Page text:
The typhoid fever is about to make victims worldwide, according to a new study. It appears that a single family of bacteria, called H58, has been able to release a drug-resistant epidemic of typhoid in Africa, and is silently spreading, posing great threat to human health.
The study was carried out by 74 scientists in around 24 countries, comprising a vast amount of genetic data on the bacterial infection. The conclusions are far from being comforting. “H58 is displacing other typhoid strains, completely transforming the genetic architecture of the disease and creating a previously underappreciated and on-going epidemic,” the scientists stated. The researchers collected bacteria from 63 countries, starting from 1992 and ending in 2013. Throughout the research, they were able to sequence the genomes coming from 1,832 samples of Salmonella Typhi. Their findings revealed that 47 percent of them were from the H58 version of the virus. This strain appeared in South Asia more than 25 years ago and then it spread in regions of East and South Africa, Fiji, Western and Southeast Asia. Apparently, there is currently an outbreak of Typhoid in Africa.
But what makes this infection so dangerous, one might ask. Kathryn Holt, who is a scientist at the University of Melbourne in Australia and one of the members of the team of experts said that this type of typhoid is resulting from bacteria that has gained resistance due to the fact that strains have mixed as they spread from one person to another. The fact that the resistance genes are likely to become part of the genome means “multiple antibiotic resistant typhoid is here to stay,” Holt says.
Typhoid is a bacterial infection caused by Salmonella Typhi. Its symptoms may vary in intensity from one person to another and they are not always the same. The most common ones include abdominal pain, weakness, constipation, headaches, skin rash and especially high fever. These can last up to a few months. There are people who are not affected by the disease but they can still spread it to others. It is mostly spread by eating food or drinking water that had been contaminated with an infected person’s feces. It is most likely to spread in poor areas with poor sanitation. The disease can have a fatal outcome if it is not treated properly in about 20 percent of cases, especially if complications emerge in the gut or head. More than 20 million cases are reported every year, with about 200,000 deaths. Nowadays, there are vaccines available and the known versions of the virus have been so far treated with antibiotics. Nevertheless, the new study reveals that the H58 strain is likely to spread because it does not respond to antibiotics treatment.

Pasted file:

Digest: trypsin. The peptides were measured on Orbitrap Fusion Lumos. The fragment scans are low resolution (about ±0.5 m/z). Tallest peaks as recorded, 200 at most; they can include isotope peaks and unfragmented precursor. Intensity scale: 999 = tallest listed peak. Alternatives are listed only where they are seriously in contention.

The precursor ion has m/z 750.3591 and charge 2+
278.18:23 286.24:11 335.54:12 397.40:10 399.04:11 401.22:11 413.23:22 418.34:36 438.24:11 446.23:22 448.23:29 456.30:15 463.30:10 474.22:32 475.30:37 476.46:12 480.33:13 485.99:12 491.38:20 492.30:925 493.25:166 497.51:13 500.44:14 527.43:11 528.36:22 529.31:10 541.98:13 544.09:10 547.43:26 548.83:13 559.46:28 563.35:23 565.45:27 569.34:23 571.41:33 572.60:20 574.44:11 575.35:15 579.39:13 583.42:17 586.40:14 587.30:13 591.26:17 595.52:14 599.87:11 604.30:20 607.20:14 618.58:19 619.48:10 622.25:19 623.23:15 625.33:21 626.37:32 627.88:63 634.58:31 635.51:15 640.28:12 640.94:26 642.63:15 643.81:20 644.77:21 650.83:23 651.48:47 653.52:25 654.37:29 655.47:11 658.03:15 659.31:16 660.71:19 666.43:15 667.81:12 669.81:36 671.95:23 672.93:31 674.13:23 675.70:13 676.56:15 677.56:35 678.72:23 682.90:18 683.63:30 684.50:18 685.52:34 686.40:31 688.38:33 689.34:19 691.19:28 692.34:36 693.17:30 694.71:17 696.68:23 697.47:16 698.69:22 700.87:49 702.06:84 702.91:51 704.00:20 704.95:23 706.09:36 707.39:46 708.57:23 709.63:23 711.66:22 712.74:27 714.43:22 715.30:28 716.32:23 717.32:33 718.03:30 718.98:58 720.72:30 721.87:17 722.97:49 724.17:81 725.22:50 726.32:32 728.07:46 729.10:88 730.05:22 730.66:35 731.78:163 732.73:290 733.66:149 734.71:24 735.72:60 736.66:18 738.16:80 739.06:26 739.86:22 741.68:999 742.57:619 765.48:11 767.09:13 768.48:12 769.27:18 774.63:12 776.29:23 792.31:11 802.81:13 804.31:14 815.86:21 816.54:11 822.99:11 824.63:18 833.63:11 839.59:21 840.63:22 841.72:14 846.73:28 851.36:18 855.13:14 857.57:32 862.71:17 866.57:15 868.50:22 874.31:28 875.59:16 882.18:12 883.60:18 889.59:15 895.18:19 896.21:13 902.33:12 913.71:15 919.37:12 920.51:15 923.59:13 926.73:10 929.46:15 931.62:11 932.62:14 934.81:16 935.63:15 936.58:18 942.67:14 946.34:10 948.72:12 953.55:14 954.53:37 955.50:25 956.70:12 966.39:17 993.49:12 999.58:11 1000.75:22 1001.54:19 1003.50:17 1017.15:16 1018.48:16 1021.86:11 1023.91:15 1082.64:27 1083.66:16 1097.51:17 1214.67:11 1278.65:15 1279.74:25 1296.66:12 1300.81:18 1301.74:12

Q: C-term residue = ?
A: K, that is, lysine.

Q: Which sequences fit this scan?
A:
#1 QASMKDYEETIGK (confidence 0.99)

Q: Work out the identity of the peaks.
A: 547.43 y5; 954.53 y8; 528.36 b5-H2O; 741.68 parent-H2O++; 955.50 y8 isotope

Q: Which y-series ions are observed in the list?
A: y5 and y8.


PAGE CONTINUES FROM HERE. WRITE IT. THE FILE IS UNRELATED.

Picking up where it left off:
The results of the study were published in the journal Nature Genetics on Monday, the 11th of May, 2015, calling for urgent international attention.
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